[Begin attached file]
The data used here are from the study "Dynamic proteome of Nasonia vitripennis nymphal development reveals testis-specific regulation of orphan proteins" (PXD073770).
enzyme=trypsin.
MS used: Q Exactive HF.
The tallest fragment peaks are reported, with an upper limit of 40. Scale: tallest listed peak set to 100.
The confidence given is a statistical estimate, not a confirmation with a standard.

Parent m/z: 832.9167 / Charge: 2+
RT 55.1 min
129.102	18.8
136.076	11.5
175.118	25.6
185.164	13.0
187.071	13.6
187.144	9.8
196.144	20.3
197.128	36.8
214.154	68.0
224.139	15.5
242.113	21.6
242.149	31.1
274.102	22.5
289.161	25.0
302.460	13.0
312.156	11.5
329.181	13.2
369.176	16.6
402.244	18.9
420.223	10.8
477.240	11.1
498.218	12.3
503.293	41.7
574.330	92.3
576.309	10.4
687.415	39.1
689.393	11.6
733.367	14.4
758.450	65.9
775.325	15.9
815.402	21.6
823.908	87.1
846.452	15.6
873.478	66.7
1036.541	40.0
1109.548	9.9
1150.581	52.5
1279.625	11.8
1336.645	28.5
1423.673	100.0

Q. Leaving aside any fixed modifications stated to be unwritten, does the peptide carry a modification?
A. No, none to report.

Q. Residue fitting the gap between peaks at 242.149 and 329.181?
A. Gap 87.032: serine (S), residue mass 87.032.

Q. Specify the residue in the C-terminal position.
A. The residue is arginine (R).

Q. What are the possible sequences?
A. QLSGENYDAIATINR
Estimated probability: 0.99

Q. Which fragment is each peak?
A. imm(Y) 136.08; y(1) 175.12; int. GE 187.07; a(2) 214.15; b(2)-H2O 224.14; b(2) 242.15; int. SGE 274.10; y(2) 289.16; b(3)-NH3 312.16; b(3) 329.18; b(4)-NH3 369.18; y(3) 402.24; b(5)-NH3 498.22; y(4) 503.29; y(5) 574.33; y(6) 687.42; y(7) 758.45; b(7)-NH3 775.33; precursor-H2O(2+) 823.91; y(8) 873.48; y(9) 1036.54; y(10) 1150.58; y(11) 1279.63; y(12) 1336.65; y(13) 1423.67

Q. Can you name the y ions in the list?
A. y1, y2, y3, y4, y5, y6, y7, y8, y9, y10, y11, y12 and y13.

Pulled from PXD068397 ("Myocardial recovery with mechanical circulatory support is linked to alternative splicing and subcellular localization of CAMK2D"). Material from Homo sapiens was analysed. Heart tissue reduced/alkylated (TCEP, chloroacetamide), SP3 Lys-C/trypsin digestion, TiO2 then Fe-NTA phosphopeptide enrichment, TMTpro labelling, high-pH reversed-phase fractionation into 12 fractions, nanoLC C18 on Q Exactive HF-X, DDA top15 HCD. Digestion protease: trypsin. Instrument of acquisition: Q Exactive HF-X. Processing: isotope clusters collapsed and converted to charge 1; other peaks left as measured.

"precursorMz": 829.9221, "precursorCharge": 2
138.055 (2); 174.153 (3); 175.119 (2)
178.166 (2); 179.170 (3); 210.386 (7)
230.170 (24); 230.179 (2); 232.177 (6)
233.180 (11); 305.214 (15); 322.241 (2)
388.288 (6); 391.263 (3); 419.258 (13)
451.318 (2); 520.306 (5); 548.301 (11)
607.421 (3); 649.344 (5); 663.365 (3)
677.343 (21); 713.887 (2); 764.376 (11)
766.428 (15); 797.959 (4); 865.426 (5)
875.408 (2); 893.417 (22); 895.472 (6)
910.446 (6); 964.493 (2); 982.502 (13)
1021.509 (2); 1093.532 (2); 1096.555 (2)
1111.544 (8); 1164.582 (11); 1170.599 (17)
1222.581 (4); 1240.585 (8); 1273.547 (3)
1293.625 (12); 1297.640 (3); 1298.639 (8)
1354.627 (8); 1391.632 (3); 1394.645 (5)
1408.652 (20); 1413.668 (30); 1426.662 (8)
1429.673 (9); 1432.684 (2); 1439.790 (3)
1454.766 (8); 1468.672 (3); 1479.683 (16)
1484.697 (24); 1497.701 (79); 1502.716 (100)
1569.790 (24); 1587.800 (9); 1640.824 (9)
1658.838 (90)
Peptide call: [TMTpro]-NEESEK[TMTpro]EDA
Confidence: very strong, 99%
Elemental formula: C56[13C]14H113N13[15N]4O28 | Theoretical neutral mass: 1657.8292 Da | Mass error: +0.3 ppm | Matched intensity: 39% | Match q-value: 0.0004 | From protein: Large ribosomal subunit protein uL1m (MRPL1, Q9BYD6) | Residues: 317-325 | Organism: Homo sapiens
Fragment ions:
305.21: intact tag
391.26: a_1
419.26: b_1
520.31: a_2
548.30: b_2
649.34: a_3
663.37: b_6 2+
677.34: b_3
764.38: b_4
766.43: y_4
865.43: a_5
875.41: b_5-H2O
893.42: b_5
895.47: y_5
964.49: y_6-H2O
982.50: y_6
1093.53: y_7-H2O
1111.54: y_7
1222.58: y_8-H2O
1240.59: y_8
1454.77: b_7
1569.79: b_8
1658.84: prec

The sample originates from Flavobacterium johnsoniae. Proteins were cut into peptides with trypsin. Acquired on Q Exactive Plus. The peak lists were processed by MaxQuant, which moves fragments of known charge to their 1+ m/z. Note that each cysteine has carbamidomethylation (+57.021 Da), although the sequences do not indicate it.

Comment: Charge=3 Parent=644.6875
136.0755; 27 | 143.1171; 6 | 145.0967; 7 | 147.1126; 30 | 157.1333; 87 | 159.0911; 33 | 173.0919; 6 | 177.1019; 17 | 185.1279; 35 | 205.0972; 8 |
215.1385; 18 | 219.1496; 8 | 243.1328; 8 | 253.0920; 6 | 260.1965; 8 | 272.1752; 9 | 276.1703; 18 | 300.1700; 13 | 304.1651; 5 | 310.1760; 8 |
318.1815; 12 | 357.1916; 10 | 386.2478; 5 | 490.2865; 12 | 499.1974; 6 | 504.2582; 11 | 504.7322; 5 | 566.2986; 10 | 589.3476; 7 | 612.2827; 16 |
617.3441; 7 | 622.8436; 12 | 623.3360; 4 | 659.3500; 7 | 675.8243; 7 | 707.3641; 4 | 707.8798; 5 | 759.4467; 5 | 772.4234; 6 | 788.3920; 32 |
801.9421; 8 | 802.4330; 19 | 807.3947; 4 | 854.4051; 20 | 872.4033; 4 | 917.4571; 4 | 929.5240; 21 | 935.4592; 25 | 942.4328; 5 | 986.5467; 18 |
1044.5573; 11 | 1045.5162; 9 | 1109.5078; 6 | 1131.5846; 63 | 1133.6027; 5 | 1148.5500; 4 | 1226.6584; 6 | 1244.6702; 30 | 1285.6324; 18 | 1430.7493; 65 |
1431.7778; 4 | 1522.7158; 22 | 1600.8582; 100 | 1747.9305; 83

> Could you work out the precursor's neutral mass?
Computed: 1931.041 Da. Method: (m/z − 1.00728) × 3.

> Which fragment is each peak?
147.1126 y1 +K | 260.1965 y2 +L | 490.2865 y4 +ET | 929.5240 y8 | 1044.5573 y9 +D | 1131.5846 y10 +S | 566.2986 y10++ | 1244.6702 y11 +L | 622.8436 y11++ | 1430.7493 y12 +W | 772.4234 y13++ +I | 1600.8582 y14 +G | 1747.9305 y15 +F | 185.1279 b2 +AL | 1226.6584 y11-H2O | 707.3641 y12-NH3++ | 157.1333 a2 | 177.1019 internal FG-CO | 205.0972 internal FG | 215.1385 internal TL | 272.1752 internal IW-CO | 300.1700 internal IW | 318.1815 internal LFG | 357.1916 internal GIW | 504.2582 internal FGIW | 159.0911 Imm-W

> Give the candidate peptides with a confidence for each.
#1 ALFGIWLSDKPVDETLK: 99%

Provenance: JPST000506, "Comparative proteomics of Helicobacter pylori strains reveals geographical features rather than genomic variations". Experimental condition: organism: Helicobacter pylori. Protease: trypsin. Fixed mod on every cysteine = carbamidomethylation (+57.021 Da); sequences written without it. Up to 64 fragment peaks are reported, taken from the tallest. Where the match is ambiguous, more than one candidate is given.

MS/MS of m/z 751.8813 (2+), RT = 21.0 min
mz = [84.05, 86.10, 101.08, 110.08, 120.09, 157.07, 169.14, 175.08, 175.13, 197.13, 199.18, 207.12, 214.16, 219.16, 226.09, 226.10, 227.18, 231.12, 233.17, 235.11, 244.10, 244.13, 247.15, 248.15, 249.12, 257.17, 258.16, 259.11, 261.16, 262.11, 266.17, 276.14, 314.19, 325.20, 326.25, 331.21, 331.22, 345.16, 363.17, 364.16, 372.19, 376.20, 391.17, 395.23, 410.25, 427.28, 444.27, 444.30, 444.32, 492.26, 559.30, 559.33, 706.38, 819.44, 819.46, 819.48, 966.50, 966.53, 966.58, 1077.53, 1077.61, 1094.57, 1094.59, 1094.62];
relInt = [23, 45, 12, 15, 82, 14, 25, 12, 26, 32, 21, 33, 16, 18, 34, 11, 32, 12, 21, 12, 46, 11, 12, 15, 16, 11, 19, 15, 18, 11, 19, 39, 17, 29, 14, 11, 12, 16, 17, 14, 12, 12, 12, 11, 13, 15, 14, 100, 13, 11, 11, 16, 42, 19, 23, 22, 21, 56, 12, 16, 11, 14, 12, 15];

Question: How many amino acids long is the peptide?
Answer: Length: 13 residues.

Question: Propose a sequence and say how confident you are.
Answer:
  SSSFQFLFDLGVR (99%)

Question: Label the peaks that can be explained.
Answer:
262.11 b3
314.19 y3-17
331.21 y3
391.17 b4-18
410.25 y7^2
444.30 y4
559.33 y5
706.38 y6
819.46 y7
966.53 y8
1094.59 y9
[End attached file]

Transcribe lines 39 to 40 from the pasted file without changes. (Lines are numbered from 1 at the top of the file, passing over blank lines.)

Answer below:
823.908	87.1
846.452	15.6